How can Trump 'print the money'?

Here's why Trump's debt plan is dangerous
Here's why Trump's debt plan is dangerous

Donald Trump says don't worry, America will always be able to pay its debts because the government can simply print more money.

"This is the United States government. First of all, you never have to default because you print the money," Trump told CNN's Chris Cuomo on "New Day" Monday.

So how exactly do you print money?

At the most basic level, the Bureau of Engraving and Printing prints America's paper money and the U.S. Mint makes the coins. Both agencies are part of the U.S. Treasury. You can see the money-making in person if you take a tour or watch it online. It's a big printing machine that looks a lot like the printers used for a newspaper or school yearbook.

Related: Who exactly holds U.S. debt?

How the U.S. actually prints money

But the president isn't the one who gets to flip the switch on the money-printing machines. Only the Federal Reserve -- America's independent central bank -- can instruct the Bureau of Engraving and the U.S. Mint to print more money.

Typically, the Fed makes one phone call a year to the Bureau of Engraving with a request for more money to be printed. The latest call was made in July 2015 when the Fed ordered a little bit over $213 billion of new currency, which included a mix of dollar bills, $5 bills, $10 bills, $20 bills, etc.

The Fed has two goals when it makes that annual order: first, it has to replace bills that are destroyed because they are no longer usable (e.g. when people draw on them or cut them up). Second, the Fed anticipates how much additional cash will be needed as the economy grows.

Related: Why Donald Trump's debt proposal is reckless

'Printing money' is more than physical dollars

But when Trump or anyone else talks about "printing money," they usually don't mean manufacturing new bills and coins.

Physical dollars and coins are only a small part -- about 10% -- of the "money supply" in the economy. The other 90% is in electronic form in checking and savings accounts at banks. Currently, the U.S. money supply is about $12.7 trillion.

Instead of printing more physical dollars, it's quicker for the Fed to get money into the economy by purchasing assets such as bonds from a bank. The Fed pays the banks dollars in exchange for the assets.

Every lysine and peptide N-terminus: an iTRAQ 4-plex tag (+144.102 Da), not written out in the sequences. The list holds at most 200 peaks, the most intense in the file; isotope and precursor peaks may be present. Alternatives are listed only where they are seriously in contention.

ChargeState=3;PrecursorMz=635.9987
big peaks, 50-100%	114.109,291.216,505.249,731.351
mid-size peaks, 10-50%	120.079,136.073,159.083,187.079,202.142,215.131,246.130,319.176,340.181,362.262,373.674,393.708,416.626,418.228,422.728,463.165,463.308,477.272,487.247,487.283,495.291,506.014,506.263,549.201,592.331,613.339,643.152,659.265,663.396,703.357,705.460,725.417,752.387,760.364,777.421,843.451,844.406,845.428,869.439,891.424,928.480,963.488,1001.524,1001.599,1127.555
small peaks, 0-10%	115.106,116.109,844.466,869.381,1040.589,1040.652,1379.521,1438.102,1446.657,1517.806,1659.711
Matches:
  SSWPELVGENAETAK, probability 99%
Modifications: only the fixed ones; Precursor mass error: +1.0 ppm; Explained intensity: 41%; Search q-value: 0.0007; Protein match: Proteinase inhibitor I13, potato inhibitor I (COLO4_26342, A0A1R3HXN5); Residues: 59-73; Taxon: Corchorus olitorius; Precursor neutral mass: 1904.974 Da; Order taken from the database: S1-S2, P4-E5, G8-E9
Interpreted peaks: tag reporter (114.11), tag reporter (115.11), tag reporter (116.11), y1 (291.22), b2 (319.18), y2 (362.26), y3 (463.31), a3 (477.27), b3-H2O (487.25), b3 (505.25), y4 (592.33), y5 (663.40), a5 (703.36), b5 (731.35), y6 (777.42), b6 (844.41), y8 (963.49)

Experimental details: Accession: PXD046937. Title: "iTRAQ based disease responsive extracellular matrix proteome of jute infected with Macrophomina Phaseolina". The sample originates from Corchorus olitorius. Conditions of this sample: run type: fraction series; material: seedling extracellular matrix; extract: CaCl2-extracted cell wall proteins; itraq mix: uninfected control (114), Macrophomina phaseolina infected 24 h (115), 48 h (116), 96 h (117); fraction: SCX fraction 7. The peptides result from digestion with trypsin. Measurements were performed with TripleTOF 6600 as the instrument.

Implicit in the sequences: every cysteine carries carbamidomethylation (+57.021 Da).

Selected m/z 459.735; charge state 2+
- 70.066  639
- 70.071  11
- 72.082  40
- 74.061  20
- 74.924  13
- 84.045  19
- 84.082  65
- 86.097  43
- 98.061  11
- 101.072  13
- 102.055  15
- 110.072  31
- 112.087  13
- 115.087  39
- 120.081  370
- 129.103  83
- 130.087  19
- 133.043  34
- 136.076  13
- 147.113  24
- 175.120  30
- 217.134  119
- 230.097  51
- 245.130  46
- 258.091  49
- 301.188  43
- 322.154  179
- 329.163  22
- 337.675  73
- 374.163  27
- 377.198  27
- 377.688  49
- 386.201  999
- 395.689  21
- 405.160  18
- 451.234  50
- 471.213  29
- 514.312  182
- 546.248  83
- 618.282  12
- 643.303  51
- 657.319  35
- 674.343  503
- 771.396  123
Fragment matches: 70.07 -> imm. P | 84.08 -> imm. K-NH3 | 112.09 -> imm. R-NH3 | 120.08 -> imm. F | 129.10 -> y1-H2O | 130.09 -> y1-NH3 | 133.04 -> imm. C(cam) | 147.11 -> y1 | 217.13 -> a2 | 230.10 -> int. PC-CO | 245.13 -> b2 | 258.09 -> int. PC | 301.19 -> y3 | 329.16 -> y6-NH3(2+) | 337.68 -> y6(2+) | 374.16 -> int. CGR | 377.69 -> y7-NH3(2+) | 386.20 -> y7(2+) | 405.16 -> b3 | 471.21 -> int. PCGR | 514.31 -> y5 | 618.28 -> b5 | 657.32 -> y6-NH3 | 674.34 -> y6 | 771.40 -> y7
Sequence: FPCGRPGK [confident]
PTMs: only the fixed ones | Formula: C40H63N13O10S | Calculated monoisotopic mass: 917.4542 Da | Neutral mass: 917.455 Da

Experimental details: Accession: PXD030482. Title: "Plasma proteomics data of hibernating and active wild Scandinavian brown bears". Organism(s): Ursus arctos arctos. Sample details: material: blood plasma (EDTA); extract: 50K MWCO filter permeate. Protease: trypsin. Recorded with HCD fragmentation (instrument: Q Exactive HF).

Related: Donald Trump: 'I'm the king of debt'

The Fed has been doing a lot of this

In that sense, the Fed has been "printing a lot of money" since the Great Recession by buying bonds from banks. The tactic has been dubbed "quantitative easing."

The idea was to get more money into the bank vaults and grease the financial system. In 2008 and 2009, the financial crisis was exacerbated by the fact that many big banks didn't have enough cash on hand to make good on what they owed others. To get money flowing, the Fed had to step in.

The hope was the extra money would make banks healthier and then they would start lending more to Main Street. That second part of the equation didn't happen as much as policymakers desired. It's one of the reasons there hasn't been much inflation, the usual demon that comes along with printing money.

Related: Should investors fear President Trump or Clinton?

Why printing money is a bad idea

In economics classes, professors teach students that printing money is a bad idea. Why? Because when a government prints more money, it usually makes the money already in existence worth less.

Think about it like a pizza being divided up into even more slices. It won't take long for people to realize that they need more of the new, smaller slices to equal one old slice.

Stores soon start charging more goods. A gallon of milk may jump from $3 to $5. It's what economists call inflation.

"Zimbabwe is the prime example of how bad things can get," says Wellesley College professor Dan Sichel, an economist who used to work at the Federal Reserve and U.S. Treasury.

Related: Has the Fed messed up?

America doesn't want to become Zimbabwe

Zimbabwe printed so much money that prices shot up almost exponentially in the country (e.g. bread suddenly cost over a trillion Zimbabwe dollars). The currency basically became worthless in 2009 and the economy tanked.

The fear about Trump's comment is that as president he would a) try to force the Fed to expand the money supply. That would harm the independence of America's policy setting central bank. And b) that Trump would print money for the sole reason that the government didn't have enough money to pay its bills.

Printing money solely to fund the government is very different than what the Fed has been trying to do with getting more money to banks to boost lending and economic growth, according to economist Doug Holtz-Eakin, a former advisor to John McCain's 2008 presidential campaign.

Trump's comment implied he would do something akin to the Zimbabwe-style money printing.

The U.S. has a long way to go to get to that point, but even heading down that path would send shock waves through global markets.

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